Having grown up working weekends, holidays, and summers at Parry Automotive, Steve always knew he would eventually want to come back and join the family business, which he did in 1994.
Like Steve, Susan also worked at Parry Automotive in the summers and holidays throughout high school and university and it was always her goal to eventually return to the family business.
“I started my career at Parry Automotive in May of 1989,” Susan recalled. “In the following years, I worked throughout various departments to learn all aspects of the business.”
Their mother, Sharon Van Kessel, also worked in an administrative role from 1977 to 1992.
Now, Susan and Steve have since transformed the business to focus primarily on parts, where, alongside the automotive industry, they provide parts for the agricultural, marine, industrial, commercial, and recreational vehicle markets.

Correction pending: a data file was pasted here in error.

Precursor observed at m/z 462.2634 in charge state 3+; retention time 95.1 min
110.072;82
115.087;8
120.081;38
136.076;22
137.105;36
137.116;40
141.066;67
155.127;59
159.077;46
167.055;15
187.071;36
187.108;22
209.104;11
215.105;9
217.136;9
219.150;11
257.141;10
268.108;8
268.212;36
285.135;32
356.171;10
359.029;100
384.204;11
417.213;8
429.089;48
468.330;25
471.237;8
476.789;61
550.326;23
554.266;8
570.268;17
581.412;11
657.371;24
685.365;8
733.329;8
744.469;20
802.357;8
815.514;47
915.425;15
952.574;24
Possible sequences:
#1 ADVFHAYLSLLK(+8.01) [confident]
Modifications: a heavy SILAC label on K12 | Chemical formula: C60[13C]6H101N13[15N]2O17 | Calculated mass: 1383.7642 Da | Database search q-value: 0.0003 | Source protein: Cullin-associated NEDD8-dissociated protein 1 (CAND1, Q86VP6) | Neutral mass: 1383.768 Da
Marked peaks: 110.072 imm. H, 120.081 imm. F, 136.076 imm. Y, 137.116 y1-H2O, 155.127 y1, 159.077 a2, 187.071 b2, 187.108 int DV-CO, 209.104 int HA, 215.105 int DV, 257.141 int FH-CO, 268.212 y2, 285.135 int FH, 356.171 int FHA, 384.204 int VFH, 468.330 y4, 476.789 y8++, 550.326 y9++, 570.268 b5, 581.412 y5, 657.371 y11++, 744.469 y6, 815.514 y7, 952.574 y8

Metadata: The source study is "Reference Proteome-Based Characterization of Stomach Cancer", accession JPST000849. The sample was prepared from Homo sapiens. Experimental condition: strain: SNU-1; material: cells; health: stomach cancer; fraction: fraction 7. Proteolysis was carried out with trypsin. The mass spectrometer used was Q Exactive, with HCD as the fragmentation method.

“So much of our success is because of our team. We really believe that; it’s the culture here,” Steve Van Kessel says, seen here, sharing a laugh with his father and sister.
“To the Parry’s, parts were just a necessary evil that you needed to rebuild engines,” Peter recalled fondly.
And, while the business model may have shifted, the core values and backbone of Parry Automotive remains unchanged, even during the global COVID-19 pandemic.
Jobber of the Year
It’s the work ethic, sense of family, and dedication to their customers that led Parry Automotive, located in Orillia, Ontario, to be this year’s Jobber of the Year.